Algeria to strike deals with top US universities


The Algerian government plans to become an international hub for biotechnology by 2020, similar to Boston, Ireland and Singapore, to supply its national pharmaceutical needs and promote scientific research.

As a first step to realizing their ambition, the University of Algiers will sign partnership agreements with Harvard Medical School in Cambridge, Massachusetts, and Boston’s Northeastern University during the Bio International Convention 2012, taking place from 18–21 June in Boston, Massachusetts.

The deals will see young Algerian researchers and doctors travel to both Harvard and Northeastern to take part in several workshops. At a press conference, Djamel Ould-Abbés, the Algerian minister of health, claims that three components needed for anywhere to become an international are financial support, political will and having people with the right experience. The government is focusing on investing in science for its five-year development plan. “We hope we can build up this ‘human capital’ with help from these world-renowned universities.”

According to the Algerian Customs and the Ministry of Health, Population and Hospital Reform, the pharmaceutical market in Algeria was worth US$2.9 billion in 2011, nearly two thirds of it imported and the rest locally manufactured, mostly through the private sector. Supply in unreliable, however, as imports can often be delayed. “We want to achieve self-sufficiency in drug production and decrease the cost of importing medications from overseas,” added Ould-Abbés.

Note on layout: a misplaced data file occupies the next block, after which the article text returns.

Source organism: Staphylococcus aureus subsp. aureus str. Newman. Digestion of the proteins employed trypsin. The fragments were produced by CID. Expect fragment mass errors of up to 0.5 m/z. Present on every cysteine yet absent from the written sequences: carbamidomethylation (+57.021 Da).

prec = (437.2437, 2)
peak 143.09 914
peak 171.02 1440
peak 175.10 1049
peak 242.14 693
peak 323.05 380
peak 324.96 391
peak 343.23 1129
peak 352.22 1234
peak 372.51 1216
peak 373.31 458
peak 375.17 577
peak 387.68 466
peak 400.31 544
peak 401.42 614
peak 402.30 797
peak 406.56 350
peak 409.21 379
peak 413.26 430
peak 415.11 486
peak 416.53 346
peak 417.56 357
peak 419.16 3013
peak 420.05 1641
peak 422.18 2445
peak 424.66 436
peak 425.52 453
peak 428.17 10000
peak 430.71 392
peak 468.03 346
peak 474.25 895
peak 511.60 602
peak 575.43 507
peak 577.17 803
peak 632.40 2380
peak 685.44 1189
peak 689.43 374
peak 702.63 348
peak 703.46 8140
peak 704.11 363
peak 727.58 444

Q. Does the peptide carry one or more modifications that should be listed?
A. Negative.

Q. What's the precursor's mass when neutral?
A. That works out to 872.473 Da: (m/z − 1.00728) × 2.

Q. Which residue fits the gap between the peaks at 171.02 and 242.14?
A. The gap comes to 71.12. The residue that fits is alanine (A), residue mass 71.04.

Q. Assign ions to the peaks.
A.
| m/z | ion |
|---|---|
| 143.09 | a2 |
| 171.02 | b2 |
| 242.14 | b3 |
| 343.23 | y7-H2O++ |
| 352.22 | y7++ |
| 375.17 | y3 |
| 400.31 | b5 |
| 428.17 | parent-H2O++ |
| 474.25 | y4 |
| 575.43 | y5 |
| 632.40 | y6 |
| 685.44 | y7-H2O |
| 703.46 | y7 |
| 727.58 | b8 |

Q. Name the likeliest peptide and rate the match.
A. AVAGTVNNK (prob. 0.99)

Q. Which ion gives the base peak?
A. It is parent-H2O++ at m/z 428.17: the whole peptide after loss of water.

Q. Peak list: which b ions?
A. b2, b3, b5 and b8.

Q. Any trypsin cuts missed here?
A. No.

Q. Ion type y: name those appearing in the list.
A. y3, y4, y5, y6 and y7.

“Medical innovation is a nascent field in Africa, which also suffer from high burdens of disease. Work in this area can be upgraded by partnerships with world-class institutions such as the Harvard Medical School,” says Calestous Juma, an international-development researcher at Harvard University in Cambridge, Massachusetts. “This will be of benefit not only for Algeria but for other countries in the region. It will also position Algeria to become an important source of medical technology for other African countries.”

Kacem Mourad, a biotechnologist at University of Oran in western Algeria is skeptical that Algergia will become a centre for biotech. He says that efforts may be too little too late. “We have repeatedly called for such large-scale cooperation projects in the past but were ignored. I am happy at least the government is willing to invest in science now to produce a stronger economy.”

Mourad says the government should focus efforts on promoting agricultural research rather than medical research. “Before securing self-sufficiency in drug production we need to make sure the people are getting a proper healthy diet to protect them against diseases.”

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